Last edited by Biggest Canuck Fan: 01-29-2013 at 09:28 PM.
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01-29-2013, 11:45 PM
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You do realize they're missing Booth and Kesler.
Strangely, neither were in the Canucks lineup to start last season either.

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01-30-2013, 04:45 PM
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I think this is right place to ask about this.

To me Canucks looked the most deadliest and dangerous transition team in 10-11 season; but they haven't looked like that since, especially for the past year. Obviously there has been injuries and small roster changes but still. Is it the injuries, other teams figuring it out, Vigneault not getting the message true or what?

That imo is the biggest change that has happened, that deadly transition that killed many teams in 10-11. Though I haven't seen too many Canuck games, will give that.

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01-30-2013, 04:48 PM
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I think this is right place to ask about this.

To me Canucks looked the most deadliest and dangerous transition team in 10-11 season; but they haven't looked like that since, especially for the past year. Obviously there has been injuries and small roster changes but still. Is it the injuries, other teams figuring it out, Vigneault not getting the message true or what?

That imo is the biggest change that has happened, that deadly transition that killed many teams in 10-11. Though I haven't seen too many Canuck games, will give that.
No Ehrhoff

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01-30-2013, 04:53 PM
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Quote:
Originally Posted by vector209 View Post
This thread isn't aimed at realists, it's aimed at those who erroneously assume this team is generally the same as the one a few years back, based on the principle that most of the core is the same.

I'm also trying to show if there's a correlation between their abysmal play and the increased game time courtesy of OT and shootouts.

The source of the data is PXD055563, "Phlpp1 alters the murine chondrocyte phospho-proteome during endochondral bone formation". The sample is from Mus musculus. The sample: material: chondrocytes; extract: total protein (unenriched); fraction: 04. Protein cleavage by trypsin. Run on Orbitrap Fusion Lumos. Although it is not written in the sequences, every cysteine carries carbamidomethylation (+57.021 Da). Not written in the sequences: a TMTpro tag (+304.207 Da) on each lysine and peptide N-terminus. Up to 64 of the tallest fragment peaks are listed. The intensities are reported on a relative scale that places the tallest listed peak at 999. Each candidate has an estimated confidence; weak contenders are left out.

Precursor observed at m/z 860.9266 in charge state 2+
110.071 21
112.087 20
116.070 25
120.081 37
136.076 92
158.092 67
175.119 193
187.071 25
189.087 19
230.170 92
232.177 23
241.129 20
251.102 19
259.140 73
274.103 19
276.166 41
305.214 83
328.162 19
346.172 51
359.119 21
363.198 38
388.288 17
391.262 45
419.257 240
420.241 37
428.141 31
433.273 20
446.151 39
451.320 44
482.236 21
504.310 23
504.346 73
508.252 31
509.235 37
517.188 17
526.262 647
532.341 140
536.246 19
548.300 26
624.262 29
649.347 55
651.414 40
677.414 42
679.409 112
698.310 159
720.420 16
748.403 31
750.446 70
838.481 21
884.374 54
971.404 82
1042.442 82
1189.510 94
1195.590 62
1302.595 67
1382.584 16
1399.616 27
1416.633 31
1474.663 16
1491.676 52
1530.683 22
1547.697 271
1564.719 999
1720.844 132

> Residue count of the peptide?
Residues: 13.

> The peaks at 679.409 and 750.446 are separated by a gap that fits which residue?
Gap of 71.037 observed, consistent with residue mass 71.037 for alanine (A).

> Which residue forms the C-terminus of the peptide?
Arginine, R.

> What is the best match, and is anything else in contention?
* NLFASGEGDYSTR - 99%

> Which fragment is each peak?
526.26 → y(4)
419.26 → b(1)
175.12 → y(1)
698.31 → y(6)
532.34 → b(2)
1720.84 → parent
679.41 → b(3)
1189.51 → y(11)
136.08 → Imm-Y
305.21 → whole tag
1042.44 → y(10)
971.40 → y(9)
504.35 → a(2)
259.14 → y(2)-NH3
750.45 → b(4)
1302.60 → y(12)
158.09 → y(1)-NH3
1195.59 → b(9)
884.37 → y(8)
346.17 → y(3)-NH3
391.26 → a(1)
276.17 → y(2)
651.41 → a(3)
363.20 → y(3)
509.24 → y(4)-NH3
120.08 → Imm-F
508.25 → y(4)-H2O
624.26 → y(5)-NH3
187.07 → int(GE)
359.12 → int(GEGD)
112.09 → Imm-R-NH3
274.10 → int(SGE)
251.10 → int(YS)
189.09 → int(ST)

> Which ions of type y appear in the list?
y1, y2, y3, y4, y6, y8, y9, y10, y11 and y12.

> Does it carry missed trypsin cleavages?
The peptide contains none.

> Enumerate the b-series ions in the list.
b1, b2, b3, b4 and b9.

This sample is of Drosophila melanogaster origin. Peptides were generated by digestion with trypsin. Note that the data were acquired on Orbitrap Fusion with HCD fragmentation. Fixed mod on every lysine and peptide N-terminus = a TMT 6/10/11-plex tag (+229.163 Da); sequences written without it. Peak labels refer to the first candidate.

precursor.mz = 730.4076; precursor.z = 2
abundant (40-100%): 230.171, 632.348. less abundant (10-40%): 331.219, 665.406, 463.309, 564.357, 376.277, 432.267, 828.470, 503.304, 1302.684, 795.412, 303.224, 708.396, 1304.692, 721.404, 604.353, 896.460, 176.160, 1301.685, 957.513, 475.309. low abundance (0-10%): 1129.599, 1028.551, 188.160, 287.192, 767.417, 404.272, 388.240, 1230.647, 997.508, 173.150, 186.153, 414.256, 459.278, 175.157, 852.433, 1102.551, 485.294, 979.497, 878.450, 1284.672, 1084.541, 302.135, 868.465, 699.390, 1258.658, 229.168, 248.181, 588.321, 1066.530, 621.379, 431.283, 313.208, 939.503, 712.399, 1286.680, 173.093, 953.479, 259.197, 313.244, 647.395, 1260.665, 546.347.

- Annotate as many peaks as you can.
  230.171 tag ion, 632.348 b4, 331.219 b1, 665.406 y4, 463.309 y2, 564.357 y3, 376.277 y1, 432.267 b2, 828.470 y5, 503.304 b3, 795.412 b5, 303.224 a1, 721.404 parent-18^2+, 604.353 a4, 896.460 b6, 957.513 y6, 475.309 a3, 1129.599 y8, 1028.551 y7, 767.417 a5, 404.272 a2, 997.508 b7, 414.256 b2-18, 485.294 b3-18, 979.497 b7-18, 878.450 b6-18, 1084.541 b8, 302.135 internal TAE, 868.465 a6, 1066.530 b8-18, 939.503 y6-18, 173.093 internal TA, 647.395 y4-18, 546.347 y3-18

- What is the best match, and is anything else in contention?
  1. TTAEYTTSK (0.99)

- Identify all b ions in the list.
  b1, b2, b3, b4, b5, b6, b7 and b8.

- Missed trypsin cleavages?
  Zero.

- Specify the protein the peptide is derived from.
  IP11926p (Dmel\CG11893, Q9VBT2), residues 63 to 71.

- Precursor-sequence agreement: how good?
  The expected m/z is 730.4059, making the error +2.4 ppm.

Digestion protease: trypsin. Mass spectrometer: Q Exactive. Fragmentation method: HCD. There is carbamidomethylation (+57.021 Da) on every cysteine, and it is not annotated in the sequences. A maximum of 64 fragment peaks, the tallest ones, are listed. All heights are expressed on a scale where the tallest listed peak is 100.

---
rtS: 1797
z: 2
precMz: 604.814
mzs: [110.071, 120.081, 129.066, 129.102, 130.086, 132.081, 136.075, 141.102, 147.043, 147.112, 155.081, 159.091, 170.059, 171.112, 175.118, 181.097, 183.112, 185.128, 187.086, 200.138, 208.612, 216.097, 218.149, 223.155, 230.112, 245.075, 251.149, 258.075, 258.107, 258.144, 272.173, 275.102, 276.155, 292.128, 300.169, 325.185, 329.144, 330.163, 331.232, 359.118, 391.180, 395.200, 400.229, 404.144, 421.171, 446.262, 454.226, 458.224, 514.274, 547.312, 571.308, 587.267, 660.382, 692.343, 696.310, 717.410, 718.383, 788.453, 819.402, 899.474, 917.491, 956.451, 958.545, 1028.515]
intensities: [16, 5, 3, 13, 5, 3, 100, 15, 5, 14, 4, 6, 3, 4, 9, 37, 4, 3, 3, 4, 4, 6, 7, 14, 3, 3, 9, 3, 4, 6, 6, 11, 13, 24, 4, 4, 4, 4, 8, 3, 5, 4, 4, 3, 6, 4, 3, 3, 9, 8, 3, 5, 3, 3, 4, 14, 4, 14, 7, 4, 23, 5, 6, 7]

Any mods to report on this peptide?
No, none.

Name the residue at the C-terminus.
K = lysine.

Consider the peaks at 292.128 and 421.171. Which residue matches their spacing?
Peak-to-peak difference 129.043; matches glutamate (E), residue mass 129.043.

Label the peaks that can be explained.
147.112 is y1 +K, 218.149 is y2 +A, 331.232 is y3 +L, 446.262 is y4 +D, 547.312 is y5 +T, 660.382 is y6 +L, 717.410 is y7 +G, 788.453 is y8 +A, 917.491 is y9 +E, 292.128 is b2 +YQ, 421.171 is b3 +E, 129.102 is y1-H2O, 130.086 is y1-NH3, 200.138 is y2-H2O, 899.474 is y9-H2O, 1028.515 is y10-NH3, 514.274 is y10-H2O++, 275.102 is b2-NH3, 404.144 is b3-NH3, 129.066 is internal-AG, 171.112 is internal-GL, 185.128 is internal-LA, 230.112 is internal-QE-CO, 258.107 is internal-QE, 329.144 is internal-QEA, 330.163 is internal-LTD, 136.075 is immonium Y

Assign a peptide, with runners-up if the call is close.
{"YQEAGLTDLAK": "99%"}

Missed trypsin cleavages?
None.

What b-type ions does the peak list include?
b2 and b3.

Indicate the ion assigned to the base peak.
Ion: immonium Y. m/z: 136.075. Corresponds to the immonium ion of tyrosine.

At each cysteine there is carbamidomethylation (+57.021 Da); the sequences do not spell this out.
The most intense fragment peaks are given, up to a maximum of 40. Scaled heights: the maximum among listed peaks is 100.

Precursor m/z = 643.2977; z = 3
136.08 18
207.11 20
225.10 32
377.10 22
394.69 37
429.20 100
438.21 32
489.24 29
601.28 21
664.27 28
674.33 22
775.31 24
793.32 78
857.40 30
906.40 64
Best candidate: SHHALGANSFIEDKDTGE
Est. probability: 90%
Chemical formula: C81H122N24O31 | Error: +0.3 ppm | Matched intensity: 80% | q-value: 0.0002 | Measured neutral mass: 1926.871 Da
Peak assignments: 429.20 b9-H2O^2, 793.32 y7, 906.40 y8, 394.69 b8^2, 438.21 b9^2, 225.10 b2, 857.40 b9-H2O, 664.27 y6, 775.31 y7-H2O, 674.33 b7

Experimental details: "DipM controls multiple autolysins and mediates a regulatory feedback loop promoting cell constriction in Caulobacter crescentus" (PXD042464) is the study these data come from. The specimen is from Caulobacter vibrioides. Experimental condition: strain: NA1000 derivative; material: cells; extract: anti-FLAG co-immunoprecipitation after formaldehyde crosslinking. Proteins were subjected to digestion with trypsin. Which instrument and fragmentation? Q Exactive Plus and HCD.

Seems fairly intuitive that when the team scores less the games are more likely to end regulation time in a tie.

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01-30-2013, 04:57 PM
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I feel our offense has been lost since Erhoff was gone. That man really led the rushes and really made our offense dynamic.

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01-30-2013, 05:33 PM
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Originally Posted by John Swartzwelder View Post
No Ehrhoff
Exactly, no Ehrhoff to break out or play the passing game with the Sedins. This IMO was Gillis's biggest mistake to date. I fully understand his internal cap and all of that but when you have a winning recipe you should keep it intact.

Id much rather have Salo and Ehrhoff then Garrison and Ballard at this point.

PS. Good for Ballard to have a bit of a bounceback season though this year playing with Tanev.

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01-30-2013, 05:44 PM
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Exactly, no Ehrhoff to break out or play the passing game with the Sedins. This IMO was Gillis's biggest mistake to date. I fully understand his internal cap and all of that but when you have a winning recipe you should keep it intact.

Id much rather have Salo and Ehrhoff then Garrison and Ballard at this point.

PS. Good for Ballard to have a bit of a bounceback season though this year playing with Tanev.
Ehrhoff got 10 yr/40 million dollars. There's no way the Canucks match that, and really no way they should have.

Yes, losing him was a big hit, but **** happens.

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01-30-2013, 05:53 PM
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Ehrhoff went as the twins went, whoever plays with them (Garrison?) will do the same. I think you could point to Ehrhoff being the difference if we hadn't struggled to score so much in the 2011 playoffs while he was still here.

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01-30-2013, 05:56 PM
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Obviously Luongo needs to work on his passing game so he can break out the forwards better. AV has to give them the go ahead though. Hopefully this can all be achieved before Kassian goes all Getzlaf on us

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01-30-2013, 06:22 PM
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Ehrhoff went as the twins went, whoever plays with them (Garrison?) will do the same. I think you could point to Ehrhoff being the difference if we hadn't struggled to score so much in the 2011 playoffs while he was still here.
True that, the glimpses of offensive ineptness began before Ehrhoff was gone. As MW said, poo happens, time to move on.

Somewhat related to this thread right now, the question should be, what piece do the Canucks need right now the most? Could that be acquired in a Luongo deal? I'm thinking one or two bonified 2nd line scorers would be swell...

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01-30-2013, 09:24 PM